Now imagine a dynamic newsletter that allows you to select topics and send you only the news items that match your topics. You are basically filtering the newsletter issues to your liking and that is something we can do on event streams as well. Also, imagine that you have subscribed to several newsletters using different email addresses. You later decided that you want all issues of the newsletters to be sent to a new single email address. One easy thing you can do is to set an email rule that forwards any issues from any newsletter to the new email address. You are basically merging multiple newsletter issues into one email address, which is another thing we can do with event streams.

Another way to think about event streams is to compare them to regular arrays. They are actually very similar. Arrays are a sequence of values in space while event streams are a sequence of values over time. In reactive programming, all the functional operations that we can do on an array. Filtering, reducing, mapping, combining, piping can all be done on event streams. We can filter an event stream, reduce the values of an event stream, map an event stream to another, combine streams, and make one stream an input to another. These are all options that yield new streams of values over time.

Callbacks and Promises

Imagine you ask someone to give you something that needs some time to be prepared. They take your order and your name and tell you to wait to be called when your order is ready. After a while, they call your name and give you what you asked for.

The name you originally gave them is the callback function here. They called it with the object that was requested.

This is like when you order a latte from Starbucks (in the store, not in the drive-thru). They synchronously record your order and name and then you wait until your name is called. When that happens, you receive your latte:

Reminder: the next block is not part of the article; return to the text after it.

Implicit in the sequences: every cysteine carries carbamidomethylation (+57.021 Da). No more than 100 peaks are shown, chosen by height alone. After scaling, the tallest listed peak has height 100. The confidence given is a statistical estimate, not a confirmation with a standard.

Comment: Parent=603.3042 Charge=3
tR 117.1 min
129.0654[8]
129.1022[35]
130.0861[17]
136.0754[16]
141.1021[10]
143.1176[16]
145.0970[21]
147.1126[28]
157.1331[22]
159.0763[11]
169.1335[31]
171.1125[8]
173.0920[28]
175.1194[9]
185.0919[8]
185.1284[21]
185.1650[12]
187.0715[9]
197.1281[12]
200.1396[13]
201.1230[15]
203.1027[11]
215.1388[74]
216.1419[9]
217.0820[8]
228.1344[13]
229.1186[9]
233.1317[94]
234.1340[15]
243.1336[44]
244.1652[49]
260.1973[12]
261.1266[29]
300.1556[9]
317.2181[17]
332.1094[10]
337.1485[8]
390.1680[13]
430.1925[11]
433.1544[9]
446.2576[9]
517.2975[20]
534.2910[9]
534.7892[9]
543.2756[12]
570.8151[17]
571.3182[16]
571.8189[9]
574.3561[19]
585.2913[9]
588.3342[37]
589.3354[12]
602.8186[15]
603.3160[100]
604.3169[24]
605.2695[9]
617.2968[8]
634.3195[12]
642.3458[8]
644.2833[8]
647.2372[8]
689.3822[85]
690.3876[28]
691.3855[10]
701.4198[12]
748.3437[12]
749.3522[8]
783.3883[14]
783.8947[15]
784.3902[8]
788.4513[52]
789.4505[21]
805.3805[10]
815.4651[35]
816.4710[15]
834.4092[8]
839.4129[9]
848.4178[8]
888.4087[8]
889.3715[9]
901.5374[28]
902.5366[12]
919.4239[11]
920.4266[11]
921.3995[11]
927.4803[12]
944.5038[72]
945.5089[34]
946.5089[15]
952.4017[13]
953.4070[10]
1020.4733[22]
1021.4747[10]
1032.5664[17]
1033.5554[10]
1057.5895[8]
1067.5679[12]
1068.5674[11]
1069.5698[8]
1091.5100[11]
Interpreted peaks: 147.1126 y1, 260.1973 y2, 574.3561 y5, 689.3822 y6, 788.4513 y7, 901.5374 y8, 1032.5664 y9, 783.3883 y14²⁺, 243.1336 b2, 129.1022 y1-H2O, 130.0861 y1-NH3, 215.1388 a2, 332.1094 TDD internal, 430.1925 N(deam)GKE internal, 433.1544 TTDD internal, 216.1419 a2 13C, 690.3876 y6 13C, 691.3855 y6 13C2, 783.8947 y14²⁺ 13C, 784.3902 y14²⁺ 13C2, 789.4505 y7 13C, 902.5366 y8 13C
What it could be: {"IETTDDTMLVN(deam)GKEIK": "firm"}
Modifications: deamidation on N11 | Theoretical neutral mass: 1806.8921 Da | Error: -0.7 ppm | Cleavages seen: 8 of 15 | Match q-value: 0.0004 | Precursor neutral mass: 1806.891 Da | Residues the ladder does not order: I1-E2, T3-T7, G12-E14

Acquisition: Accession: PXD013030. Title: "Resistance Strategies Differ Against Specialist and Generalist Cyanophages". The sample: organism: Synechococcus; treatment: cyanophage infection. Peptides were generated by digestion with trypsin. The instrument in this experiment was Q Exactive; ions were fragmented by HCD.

starbucks.makeMeALatte({ type: 'Vanilla', size: 'Grande' }, Samer);
// "Samer" here is the callback function.// When the Latte is ready, the barista will call Samer // with the ready object// We define a function Samer to process the ready object
function Samer(readyLatte) {  // drink readyLatte}

Now imagine you ask someone to give you something, but they give you something else. Let’s call it a mystery object. They promise you that this mystery object might eventually turn into the thing you originally asked for.

This promise mystery object can turn into one of two possible forms. One form is associated with success and the other with failure.

This is like when we ask a chicken for a chick and the chicken gives us an egg. That egg might successfully turn into a chick or it might die and be useless.

const egg = chicken.makeChick();   // It's a promise!
egg.then(chick => raiseChick())    // Success outcome   .catch(badEgg => throwBadEgg()) // Fail outcome

Queues and Stacks

When we work with elements of data, there are two popular data structures to store and use these elements: A LIFO Stack and a FIFO queue.

LIFO stands for Last In First Out and FIFO stands for First In First Out.

The simplest analogy of a data stack is the stack of dirty dishes in your sink. When you are done using a dish, you stack it on top of the existing dirty dishes until you are ready to wash them.

When you are ready to wash them, you take the last dirty dish that you stacked and you wash that. In computer terminologies, we say you “popped” a dish.

The last dish you stacked is the first dish you washed. This is LIFO.

The simplest analogy of a data queue is the line of people that forms in front of a checkout or order station. When you are ready to pay for your groceries and take them home, you might need to queue yourself in a line until it is your turn.

The first person to arrive at that queue will be the first person to be done with it. This is FIFO.

Pair Programming

You can drive your car on your own when you go to familiar places, but when it is time to go somewhere far for the first time you use a GPS. If you have someone else in the car with you, a better option would be to have them navigate by giving you the instructions on where to turn next. If you do not follow the instructions and end up taking a bad turn, they will let you know immediately and advise you on how to correct it.

Having a navigator next to you when you drive is like having a pair-programmer. You are not driving alone. You are a team with the same goal: to arrive at your destination safely, without any problems, and with the least amount of time and effort.

You can probably do it yourself without a human navigator or a fancy GPS by using the old-school way and checking a map before you leave. If needed, you can check the map again. If you check the map while driving, you might accidentally hit a curb or put a dent in the car. If you stop to check the map, you will be losing time. Without that pair navigator, you are not as safe and/or the journey will take a lot longer.

The experience of your pair navigator might also teach you new things. They might know of a new shortcut that you do not and one that is not on the map. You learn from their relevant experience, and this is beyond valuable.